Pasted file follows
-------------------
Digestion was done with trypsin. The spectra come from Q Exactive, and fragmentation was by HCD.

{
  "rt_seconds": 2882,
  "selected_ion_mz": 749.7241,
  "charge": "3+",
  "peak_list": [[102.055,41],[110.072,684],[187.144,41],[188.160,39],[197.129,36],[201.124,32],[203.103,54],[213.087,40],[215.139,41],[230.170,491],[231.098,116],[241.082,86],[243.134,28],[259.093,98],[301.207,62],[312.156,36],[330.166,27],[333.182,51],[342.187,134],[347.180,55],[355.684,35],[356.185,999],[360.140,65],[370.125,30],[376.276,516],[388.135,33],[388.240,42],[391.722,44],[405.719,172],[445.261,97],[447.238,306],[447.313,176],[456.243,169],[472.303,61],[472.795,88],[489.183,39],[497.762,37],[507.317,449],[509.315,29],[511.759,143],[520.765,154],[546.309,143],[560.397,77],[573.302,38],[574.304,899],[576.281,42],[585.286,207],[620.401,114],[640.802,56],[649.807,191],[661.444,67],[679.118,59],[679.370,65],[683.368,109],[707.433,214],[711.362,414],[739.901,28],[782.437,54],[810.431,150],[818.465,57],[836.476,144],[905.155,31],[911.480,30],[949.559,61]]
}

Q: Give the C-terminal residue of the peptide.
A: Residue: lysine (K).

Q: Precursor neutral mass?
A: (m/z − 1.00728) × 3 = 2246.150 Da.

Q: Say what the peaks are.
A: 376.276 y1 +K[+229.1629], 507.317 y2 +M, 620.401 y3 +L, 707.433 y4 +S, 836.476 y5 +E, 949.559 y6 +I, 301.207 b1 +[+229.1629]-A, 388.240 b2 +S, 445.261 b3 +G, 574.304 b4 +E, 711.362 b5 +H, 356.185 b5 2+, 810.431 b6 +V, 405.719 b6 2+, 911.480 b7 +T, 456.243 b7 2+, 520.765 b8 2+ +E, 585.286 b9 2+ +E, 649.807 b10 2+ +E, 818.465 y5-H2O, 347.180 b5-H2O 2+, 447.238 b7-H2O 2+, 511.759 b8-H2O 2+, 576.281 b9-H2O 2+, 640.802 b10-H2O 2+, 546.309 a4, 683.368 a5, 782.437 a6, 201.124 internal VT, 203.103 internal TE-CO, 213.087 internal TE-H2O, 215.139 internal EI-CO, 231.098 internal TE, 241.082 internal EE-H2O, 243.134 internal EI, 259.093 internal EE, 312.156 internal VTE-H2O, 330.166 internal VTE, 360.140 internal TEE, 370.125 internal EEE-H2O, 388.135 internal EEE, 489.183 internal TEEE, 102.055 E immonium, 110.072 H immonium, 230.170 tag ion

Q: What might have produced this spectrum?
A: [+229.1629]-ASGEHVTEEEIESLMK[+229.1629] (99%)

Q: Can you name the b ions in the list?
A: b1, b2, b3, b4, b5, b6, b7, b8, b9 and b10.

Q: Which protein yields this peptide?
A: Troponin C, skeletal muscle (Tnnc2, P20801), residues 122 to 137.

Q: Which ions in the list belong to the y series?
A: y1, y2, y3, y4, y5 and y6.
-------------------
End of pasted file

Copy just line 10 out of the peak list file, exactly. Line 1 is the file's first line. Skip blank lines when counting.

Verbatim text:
Q: Precursor neutral mass?